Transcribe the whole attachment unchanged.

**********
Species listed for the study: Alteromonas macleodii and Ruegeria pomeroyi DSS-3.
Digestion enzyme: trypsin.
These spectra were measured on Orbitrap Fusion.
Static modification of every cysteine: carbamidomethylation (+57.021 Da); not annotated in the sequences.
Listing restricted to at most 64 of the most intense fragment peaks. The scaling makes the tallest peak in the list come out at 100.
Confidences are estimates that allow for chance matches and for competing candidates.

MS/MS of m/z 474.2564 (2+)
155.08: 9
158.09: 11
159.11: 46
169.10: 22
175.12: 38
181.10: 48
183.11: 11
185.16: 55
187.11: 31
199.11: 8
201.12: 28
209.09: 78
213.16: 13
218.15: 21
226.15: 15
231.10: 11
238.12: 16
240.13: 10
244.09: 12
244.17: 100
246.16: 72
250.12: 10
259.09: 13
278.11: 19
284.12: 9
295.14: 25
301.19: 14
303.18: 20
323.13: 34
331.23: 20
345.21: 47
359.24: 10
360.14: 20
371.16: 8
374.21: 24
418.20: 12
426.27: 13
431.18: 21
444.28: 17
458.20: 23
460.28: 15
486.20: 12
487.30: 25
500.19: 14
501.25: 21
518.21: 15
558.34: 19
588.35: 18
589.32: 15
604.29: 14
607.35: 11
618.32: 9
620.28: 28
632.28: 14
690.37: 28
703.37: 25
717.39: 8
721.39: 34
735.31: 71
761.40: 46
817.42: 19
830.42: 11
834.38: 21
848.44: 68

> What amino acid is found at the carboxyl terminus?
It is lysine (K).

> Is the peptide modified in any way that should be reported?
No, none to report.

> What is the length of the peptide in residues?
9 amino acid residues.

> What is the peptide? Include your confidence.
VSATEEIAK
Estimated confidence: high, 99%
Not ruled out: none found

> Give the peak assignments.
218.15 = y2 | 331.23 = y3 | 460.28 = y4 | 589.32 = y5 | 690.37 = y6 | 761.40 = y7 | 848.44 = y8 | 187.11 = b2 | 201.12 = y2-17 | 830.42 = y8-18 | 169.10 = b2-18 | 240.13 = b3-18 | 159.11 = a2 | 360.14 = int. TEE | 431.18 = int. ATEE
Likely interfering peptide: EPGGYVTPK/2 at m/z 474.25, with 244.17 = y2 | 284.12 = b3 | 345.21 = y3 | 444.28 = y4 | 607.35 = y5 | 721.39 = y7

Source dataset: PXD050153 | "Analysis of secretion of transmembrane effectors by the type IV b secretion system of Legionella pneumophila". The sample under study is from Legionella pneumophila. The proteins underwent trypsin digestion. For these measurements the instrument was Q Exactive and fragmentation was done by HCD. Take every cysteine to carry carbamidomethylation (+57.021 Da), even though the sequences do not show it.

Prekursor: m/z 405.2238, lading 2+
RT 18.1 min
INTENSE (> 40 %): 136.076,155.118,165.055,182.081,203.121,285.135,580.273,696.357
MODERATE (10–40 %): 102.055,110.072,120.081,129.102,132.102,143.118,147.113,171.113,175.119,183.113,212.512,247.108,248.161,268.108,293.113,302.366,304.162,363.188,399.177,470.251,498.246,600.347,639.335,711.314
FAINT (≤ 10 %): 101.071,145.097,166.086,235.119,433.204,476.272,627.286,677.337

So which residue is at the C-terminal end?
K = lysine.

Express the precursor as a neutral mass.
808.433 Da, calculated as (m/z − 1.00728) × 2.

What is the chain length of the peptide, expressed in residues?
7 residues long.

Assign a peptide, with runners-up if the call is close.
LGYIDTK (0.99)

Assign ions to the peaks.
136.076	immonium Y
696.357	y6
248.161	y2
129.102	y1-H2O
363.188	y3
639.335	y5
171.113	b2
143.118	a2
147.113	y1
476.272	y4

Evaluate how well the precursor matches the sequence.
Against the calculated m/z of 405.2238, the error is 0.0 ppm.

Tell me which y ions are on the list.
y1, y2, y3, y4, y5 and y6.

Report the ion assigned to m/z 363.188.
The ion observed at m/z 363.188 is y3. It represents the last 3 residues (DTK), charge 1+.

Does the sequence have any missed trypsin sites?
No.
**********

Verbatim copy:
Species listed for the study: Alteromonas macleodii and Ruegeria pomeroyi DSS-3.
Digestion enzyme: trypsin.
These spectra were measured on Orbitrap Fusion.
Static modification of every cysteine: carbamidomethylation (+57.021 Da); not annotated in the sequences.
Listing restricted to at most 64 of the most intense fragment peaks. The scaling makes the tallest peak in the list come out at 100.
Confidences are estimates that allow for chance matches and for competing candidates.

MS/MS of m/z 474.2564 (2+)
155.08: 9
158.09: 11
159.11: 46
169.10: 22
175.12: 38
181.10: 48
183.11: 11
185.16: 55
187.11: 31
199.11: 8
201.12: 28
209.09: 78
213.16: 13
218.15: 21
226.15: 15
231.10: 11
238.12: 16
240.13: 10
244.09: 12
244.17: 100
246.16: 72
250.12: 10
259.09: 13
278.11: 19
284.12: 9
295.14: 25
301.19: 14
303.18: 20
323.13: 34
331.23: 20
345.21: 47
359.24: 10
360.14: 20
371.16: 8
374.21: 24
418.20: 12
426.27: 13
431.18: 21
444.28: 17
458.20: 23
460.28: 15
486.20: 12
487.30: 25
500.19: 14
501.25: 21
518.21: 15
558.34: 19
588.35: 18
589.32: 15
604.29: 14
607.35: 11
618.32: 9
620.28: 28
632.28: 14
690.37: 28
703.37: 25
717.39: 8
721.39: 34
735.31: 71
761.40: 46
817.42: 19
830.42: 11
834.38: 21
848.44: 68

> What amino acid is found at the carboxyl terminus?
It is lysine (K).

> Is the peptide modified in any way that should be reported?
No, none to report.

> What is the length of the peptide in residues?
9 amino acid residues.

> What is the peptide? Include your confidence.
VSATEEIAK
Estimated confidence: high, 99%
Not ruled out: none found

> Give the peak assignments.
218.15 = y2 | 331.23 = y3 | 460.28 = y4 | 589.32 = y5 | 690.37 = y6 | 761.40 = y7 | 848.44 = y8 | 187.11 = b2 | 201.12 = y2-17 | 830.42 = y8-18 | 169.10 = b2-18 | 240.13 = b3-18 | 159.11 = a2 | 360.14 = int. TEE | 431.18 = int. ATEE
Likely interfering peptide: EPGGYVTPK/2 at m/z 474.25, with 244.17 = y2 | 284.12 = b3 | 345.21 = y3 | 444.28 = y4 | 607.35 = y5 | 721.39 = y7

Source dataset: PXD050153 | "Analysis of secretion of transmembrane effectors by the type IV b secretion system of Legionella pneumophila". The sample under study is from Legionella pneumophila. The proteins underwent trypsin digestion. For these measurements the instrument was Q Exactive and fragmentation was done by HCD. Take every cysteine to carry carbamidomethylation (+57.021 Da), even though the sequences do not show it.

Prekursor: m/z 405.2238, lading 2+
RT 18.1 min
INTENSE (> 40 %): 136.076,155.118,165.055,182.081,203.121,285.135,580.273,696.357
MODERATE (10–40 %): 102.055,110.072,120.081,129.102,132.102,143.118,147.113,171.113,175.119,183.113,212.512,247.108,248.161,268.108,293.113,302.366,304.162,363.188,399.177,470.251,498.246,600.347,639.335,711.314
FAINT (≤ 10 %): 101.071,145.097,166.086,235.119,433.204,476.272,627.286,677.337

So which residue is at the C-terminal end?
K = lysine.

Express the precursor as a neutral mass.
808.433 Da, calculated as (m/z − 1.00728) × 2.

What is the chain length of the peptide, expressed in residues?
7 residues long.

Assign a peptide, with runners-up if the call is close.
LGYIDTK (0.99)

Assign ions to the peaks.
136.076	immonium Y
696.357	y6
248.161	y2
129.102	y1-H2O
363.188	y3
639.335	y5
171.113	b2
143.118	a2
147.113	y1
476.272	y4

Evaluate how well the precursor matches the sequence.
Against the calculated m/z of 405.2238, the error is 0.0 ppm.

Tell me which y ions are on the list.
y1, y2, y3, y4, y5 and y6.

Report the ion assigned to m/z 363.188.
The ion observed at m/z 363.188 is y3. It represents the last 3 residues (DTK), charge 1+.

Does the sequence have any missed trypsin sites?
No.